Tshekedi's regency as acting chief of the Bamangwato is best remembered for his expansion of the mephato (regiments) to build primary schools, grain silos, and water reticulation systems, for his frequent confrontations with the British colonial authorities over the administration of justice in Ngwato country, and for his efforts to deal with a major split in the tribe after Seretse married a white woman, Ruth Williams, while studying law in Britain.
Tshekedi opposed the marriage on the grounds that under Tswana custom a chief could not marry simply as he pleased. He was a servant of the people; the chieftaincy itself was at stake. Seretse would not budge in his desire to marry Ruth, and he did, while exiled in Britain in 1948. Tribal opinion about the marriage basically split evenly along demographic lines - older people went with Tshekedi, the younger with Seretse. In the end, British authorities exiled both men (Tshekedi from the Bamangwato territory, Seretse from the Protectorate altogether). Rioting broke out and a number of people were killed.
Seretse and Ruth were allowed to return to the Protectorate and Seretse and Tshekedi were able to patch things up a bit between themselves. By now though, Seretse saw his destiny not as chief of the Bamangwato tribe, but rather as leader of the Botswana Democratic Party and as President of the soon-to-be independent nation of Botswana in 1966. He would remain Botswana's President until his death from pancreatic cancer in 1980. The story of Seretse and Ruth forms the basis of the 2016 film A United Kingdom.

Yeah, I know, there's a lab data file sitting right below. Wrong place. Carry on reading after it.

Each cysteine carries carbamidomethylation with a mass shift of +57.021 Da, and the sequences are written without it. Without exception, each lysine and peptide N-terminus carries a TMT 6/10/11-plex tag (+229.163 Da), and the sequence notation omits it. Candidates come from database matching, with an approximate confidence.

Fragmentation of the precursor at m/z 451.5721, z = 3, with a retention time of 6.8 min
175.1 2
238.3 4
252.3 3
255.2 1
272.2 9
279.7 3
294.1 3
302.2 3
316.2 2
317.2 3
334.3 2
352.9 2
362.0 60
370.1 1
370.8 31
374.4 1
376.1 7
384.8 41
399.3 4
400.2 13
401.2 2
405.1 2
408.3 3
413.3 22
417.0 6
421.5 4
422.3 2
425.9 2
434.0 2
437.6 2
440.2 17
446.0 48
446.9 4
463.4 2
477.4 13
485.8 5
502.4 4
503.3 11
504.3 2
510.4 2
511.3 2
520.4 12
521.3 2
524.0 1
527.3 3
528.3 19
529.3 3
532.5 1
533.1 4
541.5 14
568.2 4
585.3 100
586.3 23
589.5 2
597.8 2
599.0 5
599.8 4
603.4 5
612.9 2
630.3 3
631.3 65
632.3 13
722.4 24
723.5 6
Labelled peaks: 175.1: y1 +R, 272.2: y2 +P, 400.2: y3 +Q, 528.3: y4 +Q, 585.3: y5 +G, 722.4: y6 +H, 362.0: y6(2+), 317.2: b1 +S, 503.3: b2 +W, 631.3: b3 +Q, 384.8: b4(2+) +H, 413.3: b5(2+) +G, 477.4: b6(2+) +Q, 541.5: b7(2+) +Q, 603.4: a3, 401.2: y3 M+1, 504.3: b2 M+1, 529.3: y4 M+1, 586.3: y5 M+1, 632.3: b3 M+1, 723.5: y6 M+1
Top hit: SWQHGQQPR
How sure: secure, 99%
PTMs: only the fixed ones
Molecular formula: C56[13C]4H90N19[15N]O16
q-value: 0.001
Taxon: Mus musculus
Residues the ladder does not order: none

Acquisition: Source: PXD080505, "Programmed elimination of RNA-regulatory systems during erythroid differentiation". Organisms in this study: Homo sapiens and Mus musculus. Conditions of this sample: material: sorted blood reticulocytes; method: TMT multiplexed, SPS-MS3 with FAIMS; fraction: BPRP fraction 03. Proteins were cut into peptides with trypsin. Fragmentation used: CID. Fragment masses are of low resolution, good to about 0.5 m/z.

The Bechuanaland Protectorate was one of the "High Commission Territories", the others being Basutoland (now Lesotho) and Swaziland. The High Commissioner had the authority of a governor. The office was first held by the governor of the Cape Colony, then by the Governor-General of South Africa, then by British High Commissioners and Ambassadors to South Africa until independence. Consequently,[clarification needed] administration was headed in each territory by a Resident Commissioner, who thus had approximately the same functions of a Governor but somewhat less authority.
The Chief Justice was the Chief Justice of the High Commission Territories (Basutoland, Bechuanaland Protectorate & Swaziland). From 1951 the Chief Justices were:
Bechuanaland postage stamps were issued from 1888 to 1966. Overprinted stamps were issued until 1932, when the first stamps inscribed "Bechuanaland Protectorate" were issued. On 14 February 1961 the South African rand was introduced, necessitating the surcharging of the existing definitive stamps until new ones were issued.
Gallery of postage stamps
Revenue stamps for British Bechuanaland